Whistleblower Lawsuit Over Kickback Scheme Settled with Ohio Hospital

Christ Hospital and the Health Alliance for Greater Cincinnati have agreed to settle a whistleblower lawsuit involving allegations of an illegal kickback scheme that defrauded Medicare for an undisclosed amount. 

U.S. prosecutors accused the hospital’s cardiac care center of filing 100,000 Medicare or Medicaid claims that violated federal law, and was looking at charging the hospital and the alliance $11,000 for each claim. Details of the agreement with the government and a former cardiologist are undisclosed, but according to a report by Cincinnati.com, the settlement of the whistleblower lawsuit is said to likely approach or exceed $100 million.

According to federal investigators, the hospital was allotting time to cardiologists in its heart center based on the amount of coronary bypass procedures and the amount of catheter lab revenue that the doctors generated for the hospital. The charges were initially brought in a suit filed by Harry Fry, a former cardiologist at the hospital, in 2003. The U.S. Department of Justice joined the lawsuit in 2008, saying that it had found 100,000 claims filed between 1999 and 2004 that constituted Medicare and Medicaid fraud.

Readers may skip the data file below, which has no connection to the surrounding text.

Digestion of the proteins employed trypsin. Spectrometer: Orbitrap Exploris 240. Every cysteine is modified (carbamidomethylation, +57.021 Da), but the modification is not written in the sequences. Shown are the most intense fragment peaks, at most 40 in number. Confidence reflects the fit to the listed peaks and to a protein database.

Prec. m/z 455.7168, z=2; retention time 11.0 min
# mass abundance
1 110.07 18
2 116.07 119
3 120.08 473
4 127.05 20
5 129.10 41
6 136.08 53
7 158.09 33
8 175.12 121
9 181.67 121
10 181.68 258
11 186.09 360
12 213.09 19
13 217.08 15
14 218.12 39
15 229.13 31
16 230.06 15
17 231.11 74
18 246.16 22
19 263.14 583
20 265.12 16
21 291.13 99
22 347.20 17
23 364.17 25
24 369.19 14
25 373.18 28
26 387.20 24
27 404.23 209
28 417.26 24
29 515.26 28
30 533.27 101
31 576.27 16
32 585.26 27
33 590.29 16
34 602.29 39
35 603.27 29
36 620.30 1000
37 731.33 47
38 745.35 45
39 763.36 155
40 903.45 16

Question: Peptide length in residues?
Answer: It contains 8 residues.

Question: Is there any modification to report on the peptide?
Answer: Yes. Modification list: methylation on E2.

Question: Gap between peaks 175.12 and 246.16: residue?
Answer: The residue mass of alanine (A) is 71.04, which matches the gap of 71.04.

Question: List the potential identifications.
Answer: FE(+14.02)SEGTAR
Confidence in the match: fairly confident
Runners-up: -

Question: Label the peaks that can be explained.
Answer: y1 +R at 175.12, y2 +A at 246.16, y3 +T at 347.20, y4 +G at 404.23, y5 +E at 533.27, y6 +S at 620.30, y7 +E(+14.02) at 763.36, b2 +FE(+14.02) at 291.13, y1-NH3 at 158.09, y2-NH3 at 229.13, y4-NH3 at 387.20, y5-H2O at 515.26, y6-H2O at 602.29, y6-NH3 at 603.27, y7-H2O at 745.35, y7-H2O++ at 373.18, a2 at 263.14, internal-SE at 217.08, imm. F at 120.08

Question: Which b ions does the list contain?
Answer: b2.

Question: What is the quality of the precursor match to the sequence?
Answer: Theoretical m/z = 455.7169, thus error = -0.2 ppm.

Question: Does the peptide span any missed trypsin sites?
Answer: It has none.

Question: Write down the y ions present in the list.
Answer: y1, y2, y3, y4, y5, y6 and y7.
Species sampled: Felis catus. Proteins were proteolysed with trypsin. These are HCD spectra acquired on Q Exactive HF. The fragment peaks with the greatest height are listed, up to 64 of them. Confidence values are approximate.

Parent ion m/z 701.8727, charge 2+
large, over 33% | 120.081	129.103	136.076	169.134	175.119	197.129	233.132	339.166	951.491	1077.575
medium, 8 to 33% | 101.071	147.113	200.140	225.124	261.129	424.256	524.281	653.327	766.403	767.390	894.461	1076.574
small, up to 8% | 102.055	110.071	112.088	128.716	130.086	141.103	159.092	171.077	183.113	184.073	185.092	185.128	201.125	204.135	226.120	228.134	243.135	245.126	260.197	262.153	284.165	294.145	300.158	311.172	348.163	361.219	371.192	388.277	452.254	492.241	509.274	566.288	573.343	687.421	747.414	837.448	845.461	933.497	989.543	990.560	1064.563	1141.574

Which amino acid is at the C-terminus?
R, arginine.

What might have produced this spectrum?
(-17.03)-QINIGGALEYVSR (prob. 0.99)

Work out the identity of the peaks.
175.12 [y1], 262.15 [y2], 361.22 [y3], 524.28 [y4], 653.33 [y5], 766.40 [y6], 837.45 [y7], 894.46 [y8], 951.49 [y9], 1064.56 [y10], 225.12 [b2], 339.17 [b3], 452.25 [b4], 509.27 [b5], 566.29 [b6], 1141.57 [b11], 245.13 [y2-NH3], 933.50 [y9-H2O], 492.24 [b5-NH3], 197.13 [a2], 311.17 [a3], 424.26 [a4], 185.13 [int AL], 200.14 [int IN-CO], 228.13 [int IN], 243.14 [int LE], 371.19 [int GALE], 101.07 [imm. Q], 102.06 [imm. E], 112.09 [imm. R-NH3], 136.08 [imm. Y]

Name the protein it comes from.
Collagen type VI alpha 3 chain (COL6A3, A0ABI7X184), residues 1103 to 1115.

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The hospital, which is no longer part of the Health Alliance, has denied the charges, saying that assigning time was not used to encourage doctors to refer patients to the hospital. Hospital officials say they are settling to avoid what could be a multibillion fine by the government, and are not admitting guilt with the settlement.

Whistleblowers who report a false claim against the government may be entitled to 15% to 25% of any money that the government recovers from the offenders under the qui tam provision of the False Claims Act. In return, the whistleblower must be the first to bring the case to the government’s attention, and must not publicize the claim until the DOJ decides to prosecute the claim.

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